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19 Feb 2015, 14:24
Hi gmathopeful90, You've hit on THE key difference between Permutation and Combination questions: does the order MATTER or not. IF you're putting things in order (the word "arrange" or "arrangements" often shows up in these types of questions), then you have to keep track of the number of options at each "step" and standard multiplication is involved. IF you're picking combinations of things (the word "combination" is the common word in these questions), then the order of the items does NOT matter and you have to use the Combination Formula. One of the interesting "design elements" of Official GMAT questions is that you can use either of the above approaches on certain types of prompts  you just have to be careful about how you set up the math (and you have to be really organized with your work). GMAT assassins aren't born, they're made, Rich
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Re: A company that ships boxes to a total of 12 distribution [#permalink]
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12 Jul 2016, 21:14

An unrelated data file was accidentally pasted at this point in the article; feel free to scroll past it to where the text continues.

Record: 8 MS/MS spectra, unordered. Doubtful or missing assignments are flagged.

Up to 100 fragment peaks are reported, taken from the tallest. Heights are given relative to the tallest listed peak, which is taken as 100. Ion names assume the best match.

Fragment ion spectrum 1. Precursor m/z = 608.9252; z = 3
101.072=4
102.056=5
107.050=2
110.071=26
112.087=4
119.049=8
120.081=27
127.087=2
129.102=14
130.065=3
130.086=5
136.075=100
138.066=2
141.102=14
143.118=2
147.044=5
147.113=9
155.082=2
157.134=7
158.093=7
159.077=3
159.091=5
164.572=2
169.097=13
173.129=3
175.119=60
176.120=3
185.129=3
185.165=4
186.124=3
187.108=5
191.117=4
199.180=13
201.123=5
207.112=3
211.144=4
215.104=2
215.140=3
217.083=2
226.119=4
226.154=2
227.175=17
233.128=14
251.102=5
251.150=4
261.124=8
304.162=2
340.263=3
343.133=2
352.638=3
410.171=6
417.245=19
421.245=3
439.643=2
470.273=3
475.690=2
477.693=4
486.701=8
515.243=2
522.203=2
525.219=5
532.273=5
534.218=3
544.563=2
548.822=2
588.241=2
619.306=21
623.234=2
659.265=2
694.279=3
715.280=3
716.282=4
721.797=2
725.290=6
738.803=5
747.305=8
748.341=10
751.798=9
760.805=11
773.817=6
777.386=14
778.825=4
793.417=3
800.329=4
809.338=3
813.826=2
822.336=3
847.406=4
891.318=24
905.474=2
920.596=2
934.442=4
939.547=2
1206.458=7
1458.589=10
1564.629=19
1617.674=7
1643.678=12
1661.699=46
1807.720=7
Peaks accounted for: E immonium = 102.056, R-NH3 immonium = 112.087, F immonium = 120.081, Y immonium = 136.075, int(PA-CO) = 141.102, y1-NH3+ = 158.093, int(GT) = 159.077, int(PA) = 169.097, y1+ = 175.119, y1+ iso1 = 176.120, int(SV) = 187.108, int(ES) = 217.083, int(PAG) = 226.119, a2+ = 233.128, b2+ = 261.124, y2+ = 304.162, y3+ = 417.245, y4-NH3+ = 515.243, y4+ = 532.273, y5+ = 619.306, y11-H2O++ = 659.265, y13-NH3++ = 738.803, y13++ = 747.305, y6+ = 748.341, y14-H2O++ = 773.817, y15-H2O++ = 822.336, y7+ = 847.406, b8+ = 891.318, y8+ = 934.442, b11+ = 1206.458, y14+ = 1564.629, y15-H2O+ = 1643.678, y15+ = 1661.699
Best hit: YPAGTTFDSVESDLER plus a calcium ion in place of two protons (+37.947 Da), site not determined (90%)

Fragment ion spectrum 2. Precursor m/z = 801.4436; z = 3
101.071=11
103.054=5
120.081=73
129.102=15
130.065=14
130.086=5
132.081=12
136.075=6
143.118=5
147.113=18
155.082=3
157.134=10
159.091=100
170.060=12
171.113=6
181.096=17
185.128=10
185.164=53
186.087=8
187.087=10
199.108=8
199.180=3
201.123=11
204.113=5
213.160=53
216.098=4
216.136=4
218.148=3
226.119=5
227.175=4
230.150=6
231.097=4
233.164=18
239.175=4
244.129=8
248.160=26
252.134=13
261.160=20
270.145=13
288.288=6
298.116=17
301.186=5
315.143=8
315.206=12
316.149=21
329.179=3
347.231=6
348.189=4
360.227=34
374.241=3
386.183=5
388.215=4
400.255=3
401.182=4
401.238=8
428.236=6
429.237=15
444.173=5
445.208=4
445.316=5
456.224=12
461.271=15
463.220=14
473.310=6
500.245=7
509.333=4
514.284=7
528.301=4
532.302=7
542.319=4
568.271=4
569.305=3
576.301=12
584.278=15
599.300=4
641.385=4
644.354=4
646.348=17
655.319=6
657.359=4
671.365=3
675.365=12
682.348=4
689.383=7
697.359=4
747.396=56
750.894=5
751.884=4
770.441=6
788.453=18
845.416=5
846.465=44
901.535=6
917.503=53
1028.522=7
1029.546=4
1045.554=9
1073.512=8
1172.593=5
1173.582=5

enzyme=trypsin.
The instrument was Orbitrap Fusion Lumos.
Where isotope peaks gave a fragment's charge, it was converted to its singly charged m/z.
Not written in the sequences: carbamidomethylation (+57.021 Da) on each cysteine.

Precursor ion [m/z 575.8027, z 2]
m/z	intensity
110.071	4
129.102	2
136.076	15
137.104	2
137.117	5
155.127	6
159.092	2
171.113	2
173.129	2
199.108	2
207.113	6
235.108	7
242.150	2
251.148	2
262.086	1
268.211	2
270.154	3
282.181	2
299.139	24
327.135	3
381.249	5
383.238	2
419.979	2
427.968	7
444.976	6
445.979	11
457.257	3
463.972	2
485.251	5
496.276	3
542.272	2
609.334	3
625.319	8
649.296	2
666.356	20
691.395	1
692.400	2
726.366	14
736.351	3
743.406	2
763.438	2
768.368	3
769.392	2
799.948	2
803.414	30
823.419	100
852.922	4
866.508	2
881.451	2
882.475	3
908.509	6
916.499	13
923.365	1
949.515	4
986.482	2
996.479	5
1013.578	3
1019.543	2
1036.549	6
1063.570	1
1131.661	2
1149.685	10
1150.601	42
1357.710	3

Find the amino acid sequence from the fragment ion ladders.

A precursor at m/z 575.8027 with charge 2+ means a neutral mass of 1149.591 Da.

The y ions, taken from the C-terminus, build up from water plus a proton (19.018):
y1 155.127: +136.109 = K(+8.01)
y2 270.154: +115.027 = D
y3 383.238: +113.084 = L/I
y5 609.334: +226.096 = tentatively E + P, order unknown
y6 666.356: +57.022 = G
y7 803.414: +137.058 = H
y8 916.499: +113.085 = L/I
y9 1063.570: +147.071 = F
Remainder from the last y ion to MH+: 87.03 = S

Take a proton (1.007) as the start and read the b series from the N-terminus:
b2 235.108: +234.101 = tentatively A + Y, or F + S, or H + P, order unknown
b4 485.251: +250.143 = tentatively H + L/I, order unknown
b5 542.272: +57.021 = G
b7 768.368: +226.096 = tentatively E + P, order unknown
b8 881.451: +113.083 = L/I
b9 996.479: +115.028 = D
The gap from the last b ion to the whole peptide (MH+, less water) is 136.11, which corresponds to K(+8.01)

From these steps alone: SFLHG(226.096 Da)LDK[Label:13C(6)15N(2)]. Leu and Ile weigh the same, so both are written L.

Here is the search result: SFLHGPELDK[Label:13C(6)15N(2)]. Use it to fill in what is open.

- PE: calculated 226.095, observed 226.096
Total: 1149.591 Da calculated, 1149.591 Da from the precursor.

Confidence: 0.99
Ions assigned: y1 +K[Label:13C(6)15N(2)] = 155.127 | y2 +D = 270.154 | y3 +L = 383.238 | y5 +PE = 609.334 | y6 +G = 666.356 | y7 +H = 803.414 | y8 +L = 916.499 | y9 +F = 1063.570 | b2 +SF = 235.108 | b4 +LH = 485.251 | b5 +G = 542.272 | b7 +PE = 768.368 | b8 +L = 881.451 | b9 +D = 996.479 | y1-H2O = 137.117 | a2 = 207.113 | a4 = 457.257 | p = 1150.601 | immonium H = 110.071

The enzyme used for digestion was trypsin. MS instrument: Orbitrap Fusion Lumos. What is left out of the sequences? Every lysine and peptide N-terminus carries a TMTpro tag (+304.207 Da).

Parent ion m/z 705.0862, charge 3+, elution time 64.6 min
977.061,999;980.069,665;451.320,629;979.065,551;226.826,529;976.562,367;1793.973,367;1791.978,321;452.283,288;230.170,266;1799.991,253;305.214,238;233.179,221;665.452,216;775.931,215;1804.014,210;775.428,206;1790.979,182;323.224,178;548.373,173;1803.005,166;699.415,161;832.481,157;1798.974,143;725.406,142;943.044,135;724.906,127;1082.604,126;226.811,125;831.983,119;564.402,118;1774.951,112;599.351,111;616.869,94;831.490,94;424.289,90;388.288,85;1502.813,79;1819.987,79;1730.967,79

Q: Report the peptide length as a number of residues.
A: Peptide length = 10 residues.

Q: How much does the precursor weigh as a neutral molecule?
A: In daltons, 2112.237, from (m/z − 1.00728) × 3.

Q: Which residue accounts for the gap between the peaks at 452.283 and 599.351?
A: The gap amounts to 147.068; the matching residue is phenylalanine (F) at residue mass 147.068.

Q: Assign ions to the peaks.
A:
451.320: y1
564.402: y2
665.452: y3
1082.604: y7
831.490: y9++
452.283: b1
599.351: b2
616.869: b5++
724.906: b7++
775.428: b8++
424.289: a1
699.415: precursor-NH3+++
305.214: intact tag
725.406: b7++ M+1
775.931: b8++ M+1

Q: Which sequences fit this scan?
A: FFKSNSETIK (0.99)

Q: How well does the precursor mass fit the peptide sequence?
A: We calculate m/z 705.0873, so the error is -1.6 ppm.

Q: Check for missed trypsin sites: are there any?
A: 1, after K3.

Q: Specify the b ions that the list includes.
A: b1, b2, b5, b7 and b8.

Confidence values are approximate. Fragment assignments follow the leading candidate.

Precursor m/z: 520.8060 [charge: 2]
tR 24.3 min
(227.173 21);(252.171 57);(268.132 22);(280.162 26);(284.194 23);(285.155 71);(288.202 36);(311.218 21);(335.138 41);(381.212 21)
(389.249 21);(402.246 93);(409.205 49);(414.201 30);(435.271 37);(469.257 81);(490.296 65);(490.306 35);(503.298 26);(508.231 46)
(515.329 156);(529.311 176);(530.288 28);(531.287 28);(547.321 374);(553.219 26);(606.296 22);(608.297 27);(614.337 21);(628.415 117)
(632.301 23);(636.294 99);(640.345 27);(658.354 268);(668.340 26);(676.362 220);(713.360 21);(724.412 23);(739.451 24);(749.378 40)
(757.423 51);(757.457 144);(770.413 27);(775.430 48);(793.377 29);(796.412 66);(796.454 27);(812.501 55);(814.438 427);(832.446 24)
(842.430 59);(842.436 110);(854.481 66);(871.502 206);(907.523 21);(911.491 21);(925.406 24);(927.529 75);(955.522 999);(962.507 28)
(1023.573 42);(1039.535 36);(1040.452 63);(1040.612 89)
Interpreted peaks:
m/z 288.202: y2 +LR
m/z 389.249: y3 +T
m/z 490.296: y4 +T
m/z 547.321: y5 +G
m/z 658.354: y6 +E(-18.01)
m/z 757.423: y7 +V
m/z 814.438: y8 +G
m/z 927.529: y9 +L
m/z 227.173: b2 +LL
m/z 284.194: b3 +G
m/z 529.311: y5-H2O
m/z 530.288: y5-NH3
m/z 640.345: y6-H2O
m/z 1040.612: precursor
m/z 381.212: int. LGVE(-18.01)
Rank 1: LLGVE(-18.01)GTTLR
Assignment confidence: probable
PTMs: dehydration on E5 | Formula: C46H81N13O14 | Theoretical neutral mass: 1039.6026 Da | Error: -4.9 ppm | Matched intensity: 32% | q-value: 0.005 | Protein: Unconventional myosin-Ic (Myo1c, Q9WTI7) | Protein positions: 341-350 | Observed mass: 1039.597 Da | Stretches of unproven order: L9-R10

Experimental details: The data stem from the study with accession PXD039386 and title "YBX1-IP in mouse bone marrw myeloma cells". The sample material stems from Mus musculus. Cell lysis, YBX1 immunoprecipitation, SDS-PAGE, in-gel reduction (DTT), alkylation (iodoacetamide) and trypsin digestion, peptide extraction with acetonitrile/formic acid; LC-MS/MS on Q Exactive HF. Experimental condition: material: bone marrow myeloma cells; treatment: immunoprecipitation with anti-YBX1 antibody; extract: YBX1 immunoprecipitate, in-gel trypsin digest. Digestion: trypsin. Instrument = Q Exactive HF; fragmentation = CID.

I am confused with the line 'order doesn't matter'. Does it mean BR = RB or BR =/ to RB?. ij78cp wrote: I tried to do it with writing the possibilities out:
B(Blue) R(Red) Y(Yellow) P(Pink)
B BR RB R Y YR YB RY BY P PR RP PB BP PY YP
I already reach 16 different combinations with only 4 colours, but the OA is 5? what´s my mistake?
EDIT:
Just figured that the ordering does not count as 2 different orders.. therefore, we need 5 colours.. thanks anyway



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Re: A company that ships boxes to a total of 12 distribution [#permalink]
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14 Jul 2016, 07:06